GUILDERLAND — Residents of the Guilderland Central School District (GCSD) have now had two chances to weigh in on the development of the district’s budget for the 2017-18 school year. The district serves approximately 5,000 students and encompasses most of the town of Guilderland and part of the towns of Knox, New Scotland and Bethlehem in Albany County.
Public input was solicited last fall, prior to a three-month process during which each school and department developed individual budget requests which were then reviewed by district administration. In early 2017, GCSD began to seek input from the community again, in advance of the budget proposal presentation on Tuesday, March 7. The district rolled out a public survey online and then invited residents to attend a public information meeting to share their thoughts.
According to the district, 1,037 individuals participated in the survey: 809 school community members and 228 GHS students. Of the 809, 454 have currently enrolled students and 352 are district employees. GCSD, which is still parsing the results of the public input, have identified areas that participants consider essential to the district’s mission, which, as stated on its website, is: “To inspire all students to be active life-long learners, able to achieve their highest potential in a demanding and ever-changing global community.”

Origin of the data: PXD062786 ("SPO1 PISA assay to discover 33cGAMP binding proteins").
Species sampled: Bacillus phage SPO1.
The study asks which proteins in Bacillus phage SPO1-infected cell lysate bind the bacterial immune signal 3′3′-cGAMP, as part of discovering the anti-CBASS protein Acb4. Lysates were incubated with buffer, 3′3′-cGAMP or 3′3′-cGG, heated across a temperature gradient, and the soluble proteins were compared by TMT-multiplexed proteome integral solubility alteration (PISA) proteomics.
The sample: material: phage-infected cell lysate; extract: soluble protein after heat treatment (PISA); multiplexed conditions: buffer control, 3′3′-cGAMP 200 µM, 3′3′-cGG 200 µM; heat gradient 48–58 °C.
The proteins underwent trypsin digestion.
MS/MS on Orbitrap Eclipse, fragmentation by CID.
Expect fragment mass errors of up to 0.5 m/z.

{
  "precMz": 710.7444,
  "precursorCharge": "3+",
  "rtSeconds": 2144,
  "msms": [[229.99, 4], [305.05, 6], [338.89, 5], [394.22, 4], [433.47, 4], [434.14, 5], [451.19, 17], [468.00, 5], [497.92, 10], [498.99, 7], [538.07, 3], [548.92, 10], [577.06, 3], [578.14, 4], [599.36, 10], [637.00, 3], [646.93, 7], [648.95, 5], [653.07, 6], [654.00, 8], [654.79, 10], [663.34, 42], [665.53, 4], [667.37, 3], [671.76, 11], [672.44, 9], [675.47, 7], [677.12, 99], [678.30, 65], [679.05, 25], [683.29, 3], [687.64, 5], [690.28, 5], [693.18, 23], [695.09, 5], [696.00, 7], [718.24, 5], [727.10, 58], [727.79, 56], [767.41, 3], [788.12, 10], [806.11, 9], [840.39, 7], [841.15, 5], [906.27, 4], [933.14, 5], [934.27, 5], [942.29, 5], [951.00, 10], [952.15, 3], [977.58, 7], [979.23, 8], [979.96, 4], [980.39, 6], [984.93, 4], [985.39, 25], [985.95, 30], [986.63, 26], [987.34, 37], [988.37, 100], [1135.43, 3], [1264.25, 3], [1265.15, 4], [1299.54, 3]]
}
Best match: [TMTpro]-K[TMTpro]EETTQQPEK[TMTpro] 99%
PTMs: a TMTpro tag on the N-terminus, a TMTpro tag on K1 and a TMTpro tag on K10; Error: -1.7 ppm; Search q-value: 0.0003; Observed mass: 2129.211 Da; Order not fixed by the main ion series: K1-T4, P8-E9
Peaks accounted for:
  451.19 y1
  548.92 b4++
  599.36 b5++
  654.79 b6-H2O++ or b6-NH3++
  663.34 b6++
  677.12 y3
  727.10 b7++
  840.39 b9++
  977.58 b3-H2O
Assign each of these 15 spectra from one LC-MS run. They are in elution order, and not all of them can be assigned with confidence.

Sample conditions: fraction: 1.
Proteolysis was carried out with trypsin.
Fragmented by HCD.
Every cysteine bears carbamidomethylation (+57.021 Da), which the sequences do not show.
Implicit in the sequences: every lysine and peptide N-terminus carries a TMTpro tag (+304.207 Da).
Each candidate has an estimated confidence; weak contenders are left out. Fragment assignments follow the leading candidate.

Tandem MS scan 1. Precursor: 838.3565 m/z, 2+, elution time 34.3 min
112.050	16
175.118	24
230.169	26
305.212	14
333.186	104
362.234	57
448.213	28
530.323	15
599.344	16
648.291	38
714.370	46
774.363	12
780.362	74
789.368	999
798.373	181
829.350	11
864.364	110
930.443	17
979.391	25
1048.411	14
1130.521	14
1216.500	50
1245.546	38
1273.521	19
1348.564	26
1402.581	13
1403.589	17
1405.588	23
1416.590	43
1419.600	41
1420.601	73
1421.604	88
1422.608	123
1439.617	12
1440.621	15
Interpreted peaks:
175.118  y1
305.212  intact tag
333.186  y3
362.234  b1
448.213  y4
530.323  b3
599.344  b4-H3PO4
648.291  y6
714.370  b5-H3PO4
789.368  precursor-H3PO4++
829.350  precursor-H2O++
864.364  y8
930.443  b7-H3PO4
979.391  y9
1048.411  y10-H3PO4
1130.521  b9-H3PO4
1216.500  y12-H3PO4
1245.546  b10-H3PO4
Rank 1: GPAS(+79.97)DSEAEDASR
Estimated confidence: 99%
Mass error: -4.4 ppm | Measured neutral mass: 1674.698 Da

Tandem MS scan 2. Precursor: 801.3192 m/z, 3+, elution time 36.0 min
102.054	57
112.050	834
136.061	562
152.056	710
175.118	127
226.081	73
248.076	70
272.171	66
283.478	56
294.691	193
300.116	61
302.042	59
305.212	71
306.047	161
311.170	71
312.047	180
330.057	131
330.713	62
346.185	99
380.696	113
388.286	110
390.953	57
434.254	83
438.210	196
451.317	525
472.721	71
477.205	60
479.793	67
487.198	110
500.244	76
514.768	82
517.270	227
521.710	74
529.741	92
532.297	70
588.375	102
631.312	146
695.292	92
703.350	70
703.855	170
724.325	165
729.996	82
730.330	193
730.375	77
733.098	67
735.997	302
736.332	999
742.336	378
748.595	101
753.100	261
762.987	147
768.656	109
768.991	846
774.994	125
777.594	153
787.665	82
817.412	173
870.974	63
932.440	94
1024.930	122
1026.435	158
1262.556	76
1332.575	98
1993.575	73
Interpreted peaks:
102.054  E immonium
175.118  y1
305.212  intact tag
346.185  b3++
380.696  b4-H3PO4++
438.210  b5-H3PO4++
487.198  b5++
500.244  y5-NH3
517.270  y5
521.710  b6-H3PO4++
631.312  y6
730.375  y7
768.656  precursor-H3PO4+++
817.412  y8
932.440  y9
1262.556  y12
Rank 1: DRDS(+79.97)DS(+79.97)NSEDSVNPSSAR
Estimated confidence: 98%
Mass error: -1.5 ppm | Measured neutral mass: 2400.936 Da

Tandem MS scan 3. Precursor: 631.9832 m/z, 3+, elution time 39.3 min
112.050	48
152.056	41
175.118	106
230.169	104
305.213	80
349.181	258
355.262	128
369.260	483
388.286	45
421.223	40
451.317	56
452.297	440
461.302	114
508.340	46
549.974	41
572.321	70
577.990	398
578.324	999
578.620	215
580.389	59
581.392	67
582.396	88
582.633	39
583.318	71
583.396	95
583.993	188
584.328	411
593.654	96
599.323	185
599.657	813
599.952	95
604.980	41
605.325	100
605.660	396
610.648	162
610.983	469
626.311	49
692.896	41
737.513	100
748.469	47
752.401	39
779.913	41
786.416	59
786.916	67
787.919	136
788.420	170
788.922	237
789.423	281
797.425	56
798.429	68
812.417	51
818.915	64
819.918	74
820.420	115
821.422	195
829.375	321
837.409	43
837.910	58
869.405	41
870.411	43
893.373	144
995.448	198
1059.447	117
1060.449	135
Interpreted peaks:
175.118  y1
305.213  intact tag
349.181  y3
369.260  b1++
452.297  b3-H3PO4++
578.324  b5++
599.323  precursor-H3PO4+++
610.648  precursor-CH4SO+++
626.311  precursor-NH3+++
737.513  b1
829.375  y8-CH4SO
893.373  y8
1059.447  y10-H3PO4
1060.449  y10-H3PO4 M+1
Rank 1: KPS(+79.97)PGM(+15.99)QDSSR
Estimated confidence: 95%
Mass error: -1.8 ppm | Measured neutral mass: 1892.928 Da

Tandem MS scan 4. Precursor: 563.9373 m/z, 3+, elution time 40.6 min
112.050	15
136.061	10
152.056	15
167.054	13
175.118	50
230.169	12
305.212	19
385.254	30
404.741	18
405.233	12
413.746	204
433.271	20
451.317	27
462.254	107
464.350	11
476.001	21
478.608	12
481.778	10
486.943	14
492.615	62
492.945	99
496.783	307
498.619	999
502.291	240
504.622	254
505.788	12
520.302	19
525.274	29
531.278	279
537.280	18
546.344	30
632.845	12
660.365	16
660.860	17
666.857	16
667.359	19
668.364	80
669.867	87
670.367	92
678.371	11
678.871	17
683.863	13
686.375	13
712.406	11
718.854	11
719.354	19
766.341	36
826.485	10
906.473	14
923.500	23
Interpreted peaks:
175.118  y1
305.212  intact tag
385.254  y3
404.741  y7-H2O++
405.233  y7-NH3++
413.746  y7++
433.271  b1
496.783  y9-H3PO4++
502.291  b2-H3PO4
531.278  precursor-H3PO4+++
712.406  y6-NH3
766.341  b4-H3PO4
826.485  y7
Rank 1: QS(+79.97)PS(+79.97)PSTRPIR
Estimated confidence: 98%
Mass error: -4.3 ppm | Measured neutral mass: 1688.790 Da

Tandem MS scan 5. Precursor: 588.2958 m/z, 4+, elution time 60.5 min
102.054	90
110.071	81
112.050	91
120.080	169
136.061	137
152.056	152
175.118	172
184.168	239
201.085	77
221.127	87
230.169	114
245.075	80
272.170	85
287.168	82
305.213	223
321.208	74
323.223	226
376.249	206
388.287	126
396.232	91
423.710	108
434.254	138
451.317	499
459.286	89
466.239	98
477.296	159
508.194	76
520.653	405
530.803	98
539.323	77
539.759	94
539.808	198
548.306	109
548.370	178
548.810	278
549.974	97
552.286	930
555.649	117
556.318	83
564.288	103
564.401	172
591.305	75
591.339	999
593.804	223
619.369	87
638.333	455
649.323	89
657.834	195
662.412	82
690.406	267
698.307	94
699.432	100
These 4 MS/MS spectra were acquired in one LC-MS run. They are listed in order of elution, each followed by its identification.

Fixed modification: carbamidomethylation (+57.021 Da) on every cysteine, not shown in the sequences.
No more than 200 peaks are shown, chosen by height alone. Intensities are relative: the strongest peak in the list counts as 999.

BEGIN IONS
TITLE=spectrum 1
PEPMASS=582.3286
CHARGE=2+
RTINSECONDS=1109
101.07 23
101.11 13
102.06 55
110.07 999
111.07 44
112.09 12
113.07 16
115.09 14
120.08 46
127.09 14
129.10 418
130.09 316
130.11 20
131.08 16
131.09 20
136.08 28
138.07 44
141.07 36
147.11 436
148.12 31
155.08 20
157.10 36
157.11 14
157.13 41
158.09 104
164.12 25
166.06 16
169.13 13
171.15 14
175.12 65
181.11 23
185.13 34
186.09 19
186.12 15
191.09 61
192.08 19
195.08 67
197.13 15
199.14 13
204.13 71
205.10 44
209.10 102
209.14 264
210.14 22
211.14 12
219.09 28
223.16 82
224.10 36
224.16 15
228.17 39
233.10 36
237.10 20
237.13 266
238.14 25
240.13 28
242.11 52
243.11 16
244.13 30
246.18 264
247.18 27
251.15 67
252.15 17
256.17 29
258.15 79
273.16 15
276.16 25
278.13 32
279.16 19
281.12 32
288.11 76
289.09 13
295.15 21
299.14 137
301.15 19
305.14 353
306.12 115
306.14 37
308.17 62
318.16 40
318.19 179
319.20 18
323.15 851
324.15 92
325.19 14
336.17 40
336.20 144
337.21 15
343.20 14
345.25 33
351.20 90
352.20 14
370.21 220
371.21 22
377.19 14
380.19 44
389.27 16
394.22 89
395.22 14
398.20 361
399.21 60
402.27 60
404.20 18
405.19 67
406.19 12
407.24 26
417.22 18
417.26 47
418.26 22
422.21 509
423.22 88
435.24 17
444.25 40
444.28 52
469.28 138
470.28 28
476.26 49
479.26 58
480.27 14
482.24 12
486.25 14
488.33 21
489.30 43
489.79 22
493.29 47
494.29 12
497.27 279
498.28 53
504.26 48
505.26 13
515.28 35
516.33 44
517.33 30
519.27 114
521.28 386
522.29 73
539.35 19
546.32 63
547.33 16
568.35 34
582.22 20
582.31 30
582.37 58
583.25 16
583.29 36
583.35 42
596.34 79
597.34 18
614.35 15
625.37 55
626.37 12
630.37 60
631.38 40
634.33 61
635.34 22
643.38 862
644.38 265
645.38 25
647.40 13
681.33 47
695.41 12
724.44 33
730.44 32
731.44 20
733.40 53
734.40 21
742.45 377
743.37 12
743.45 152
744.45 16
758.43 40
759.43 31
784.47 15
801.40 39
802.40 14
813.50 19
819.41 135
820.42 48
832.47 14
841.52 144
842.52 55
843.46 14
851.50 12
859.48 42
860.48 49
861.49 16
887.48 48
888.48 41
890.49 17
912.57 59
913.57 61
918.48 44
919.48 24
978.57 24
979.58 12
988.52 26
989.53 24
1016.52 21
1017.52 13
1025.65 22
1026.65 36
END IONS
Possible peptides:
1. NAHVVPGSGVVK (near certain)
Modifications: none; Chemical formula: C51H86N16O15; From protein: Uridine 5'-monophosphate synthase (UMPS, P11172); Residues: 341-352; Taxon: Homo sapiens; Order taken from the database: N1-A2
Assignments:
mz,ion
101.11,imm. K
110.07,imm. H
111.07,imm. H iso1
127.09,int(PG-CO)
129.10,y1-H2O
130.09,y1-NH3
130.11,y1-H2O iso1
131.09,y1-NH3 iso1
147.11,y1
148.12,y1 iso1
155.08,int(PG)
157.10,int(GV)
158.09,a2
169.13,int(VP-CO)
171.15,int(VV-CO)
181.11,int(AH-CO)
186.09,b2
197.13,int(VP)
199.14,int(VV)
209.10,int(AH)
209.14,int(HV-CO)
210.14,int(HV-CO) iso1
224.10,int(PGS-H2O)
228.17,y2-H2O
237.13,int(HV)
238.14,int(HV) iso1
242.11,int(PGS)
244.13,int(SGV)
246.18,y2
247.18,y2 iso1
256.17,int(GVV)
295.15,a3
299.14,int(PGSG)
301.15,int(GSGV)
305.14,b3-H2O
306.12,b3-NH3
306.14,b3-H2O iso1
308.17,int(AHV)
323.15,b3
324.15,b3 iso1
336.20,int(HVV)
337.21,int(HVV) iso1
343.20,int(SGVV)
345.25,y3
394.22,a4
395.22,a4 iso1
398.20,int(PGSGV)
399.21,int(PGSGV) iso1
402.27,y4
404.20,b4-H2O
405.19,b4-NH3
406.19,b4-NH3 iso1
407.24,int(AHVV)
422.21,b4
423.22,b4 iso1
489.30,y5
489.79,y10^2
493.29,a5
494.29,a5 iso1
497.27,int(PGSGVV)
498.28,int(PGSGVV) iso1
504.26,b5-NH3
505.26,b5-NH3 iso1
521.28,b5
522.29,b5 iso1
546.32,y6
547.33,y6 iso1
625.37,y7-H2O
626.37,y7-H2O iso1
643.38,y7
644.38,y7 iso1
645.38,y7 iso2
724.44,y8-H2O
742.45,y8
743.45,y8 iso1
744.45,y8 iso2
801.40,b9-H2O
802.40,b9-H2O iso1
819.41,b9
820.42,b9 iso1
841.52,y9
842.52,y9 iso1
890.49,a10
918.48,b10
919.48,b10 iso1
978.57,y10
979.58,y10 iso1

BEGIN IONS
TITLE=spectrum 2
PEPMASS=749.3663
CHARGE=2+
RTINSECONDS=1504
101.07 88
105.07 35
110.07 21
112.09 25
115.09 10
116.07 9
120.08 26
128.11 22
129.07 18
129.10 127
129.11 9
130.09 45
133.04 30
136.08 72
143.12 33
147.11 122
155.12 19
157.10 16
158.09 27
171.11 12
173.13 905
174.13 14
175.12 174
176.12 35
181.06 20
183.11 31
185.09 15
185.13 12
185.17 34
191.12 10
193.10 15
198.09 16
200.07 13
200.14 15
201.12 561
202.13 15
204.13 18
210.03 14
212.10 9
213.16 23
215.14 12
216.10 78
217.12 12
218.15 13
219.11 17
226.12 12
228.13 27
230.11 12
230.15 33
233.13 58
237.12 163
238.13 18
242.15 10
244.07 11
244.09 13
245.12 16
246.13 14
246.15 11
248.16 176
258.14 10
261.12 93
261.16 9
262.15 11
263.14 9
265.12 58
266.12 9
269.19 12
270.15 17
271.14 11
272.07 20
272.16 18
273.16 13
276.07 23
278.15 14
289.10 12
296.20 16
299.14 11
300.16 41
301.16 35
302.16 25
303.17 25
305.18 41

GCSD proposes to do this by providing “a safe and welcoming environment, where students, parents and staff are joined in the pursuit of academic excellence and personal growth,” where it “shall provide a rich and rigorous education for all learners that, upon graduation, they are poised, capable and ready to meet the developments, challenges and opportunities of their future.”
Among residents, 56 percent identified “maintaining safe, secure buildings” as a top priority; 52 percent identified providing “academic support for struggling students” a top priority; and 47 percent said that supporting “students’ social/emotional growth” is a top priority.
A majority of parents and students agreed that safe and secure buildings are the top priority — 59 percent of parents and a full 78 percent of students. Academic support was the second most important priority for parents, with 52 percent, but was not represented in the top three student priorities, which included safe transportation (51 percent) and increased elective opportunities (49 percent). Transportation came in third for parents, at 46 percent.
Academic support and emotional support — both with 59 percent — were the top two priorities among district employees, 66 percent of whom were teachers. Smaller class sizes was third, with 57 percent.
The budget proposal released on March 7 is expected to represent an increase of 1.08 percent over last year, for a total of a little more than $97.6 million. The tax levy limit has been calculated at 2.7 percent, or $71.4 million. According to the district, using the governor’s figures for school aid, GCSD received a little more than $23.9 million last year and the plan for this year allots approximately $25.2 million, a 5.6 percent increase.
If it receives the full amount of Foundation Aid legally owed by the state, the district would receive an additional $4.3 million in funding.